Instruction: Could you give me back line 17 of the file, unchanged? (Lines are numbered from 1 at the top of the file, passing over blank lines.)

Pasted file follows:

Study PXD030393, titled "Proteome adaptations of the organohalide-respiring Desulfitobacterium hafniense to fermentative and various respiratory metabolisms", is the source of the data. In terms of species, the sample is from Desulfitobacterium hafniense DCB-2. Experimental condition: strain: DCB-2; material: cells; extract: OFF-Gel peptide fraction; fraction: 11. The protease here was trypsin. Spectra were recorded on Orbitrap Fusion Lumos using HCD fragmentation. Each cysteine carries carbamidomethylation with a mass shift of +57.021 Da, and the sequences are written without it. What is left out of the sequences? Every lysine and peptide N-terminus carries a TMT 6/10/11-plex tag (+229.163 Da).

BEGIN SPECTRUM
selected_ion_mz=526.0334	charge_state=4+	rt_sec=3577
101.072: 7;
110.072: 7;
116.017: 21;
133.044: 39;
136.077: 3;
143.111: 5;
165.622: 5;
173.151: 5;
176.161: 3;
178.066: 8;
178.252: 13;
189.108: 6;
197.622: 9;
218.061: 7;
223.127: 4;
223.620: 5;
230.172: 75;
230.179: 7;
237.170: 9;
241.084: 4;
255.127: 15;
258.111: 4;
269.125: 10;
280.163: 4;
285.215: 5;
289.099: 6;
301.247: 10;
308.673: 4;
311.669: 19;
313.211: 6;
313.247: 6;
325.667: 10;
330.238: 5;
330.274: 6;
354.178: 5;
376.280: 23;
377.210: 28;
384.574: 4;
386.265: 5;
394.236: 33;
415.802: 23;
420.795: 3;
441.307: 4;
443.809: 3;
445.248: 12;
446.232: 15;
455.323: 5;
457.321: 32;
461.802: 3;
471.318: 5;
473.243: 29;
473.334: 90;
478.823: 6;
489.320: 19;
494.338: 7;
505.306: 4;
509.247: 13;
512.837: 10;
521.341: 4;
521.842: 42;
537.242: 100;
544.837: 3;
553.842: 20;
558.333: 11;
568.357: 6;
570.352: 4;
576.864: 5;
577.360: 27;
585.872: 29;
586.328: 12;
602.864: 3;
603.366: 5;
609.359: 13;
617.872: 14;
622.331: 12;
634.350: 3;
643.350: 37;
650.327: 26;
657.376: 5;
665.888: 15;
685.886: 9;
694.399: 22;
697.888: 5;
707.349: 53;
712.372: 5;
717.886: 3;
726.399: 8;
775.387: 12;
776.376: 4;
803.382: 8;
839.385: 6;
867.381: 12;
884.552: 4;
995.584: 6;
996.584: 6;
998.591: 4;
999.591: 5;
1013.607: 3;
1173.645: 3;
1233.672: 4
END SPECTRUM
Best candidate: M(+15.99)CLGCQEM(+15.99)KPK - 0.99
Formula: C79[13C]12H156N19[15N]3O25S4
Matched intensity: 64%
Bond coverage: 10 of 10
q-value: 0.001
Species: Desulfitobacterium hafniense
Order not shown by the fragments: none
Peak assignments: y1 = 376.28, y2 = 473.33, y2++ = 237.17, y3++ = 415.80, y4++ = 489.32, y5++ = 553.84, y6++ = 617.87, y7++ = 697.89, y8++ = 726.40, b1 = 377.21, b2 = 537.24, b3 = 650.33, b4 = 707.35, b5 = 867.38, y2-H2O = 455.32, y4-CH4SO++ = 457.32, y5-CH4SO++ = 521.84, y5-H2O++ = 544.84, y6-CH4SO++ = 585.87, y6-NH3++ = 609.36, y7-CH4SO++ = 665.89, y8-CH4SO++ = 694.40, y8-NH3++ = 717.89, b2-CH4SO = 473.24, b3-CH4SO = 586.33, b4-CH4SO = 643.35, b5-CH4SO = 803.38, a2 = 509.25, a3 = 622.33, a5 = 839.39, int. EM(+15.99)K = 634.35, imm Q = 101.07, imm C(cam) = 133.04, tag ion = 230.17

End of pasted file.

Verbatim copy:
218.061: 7;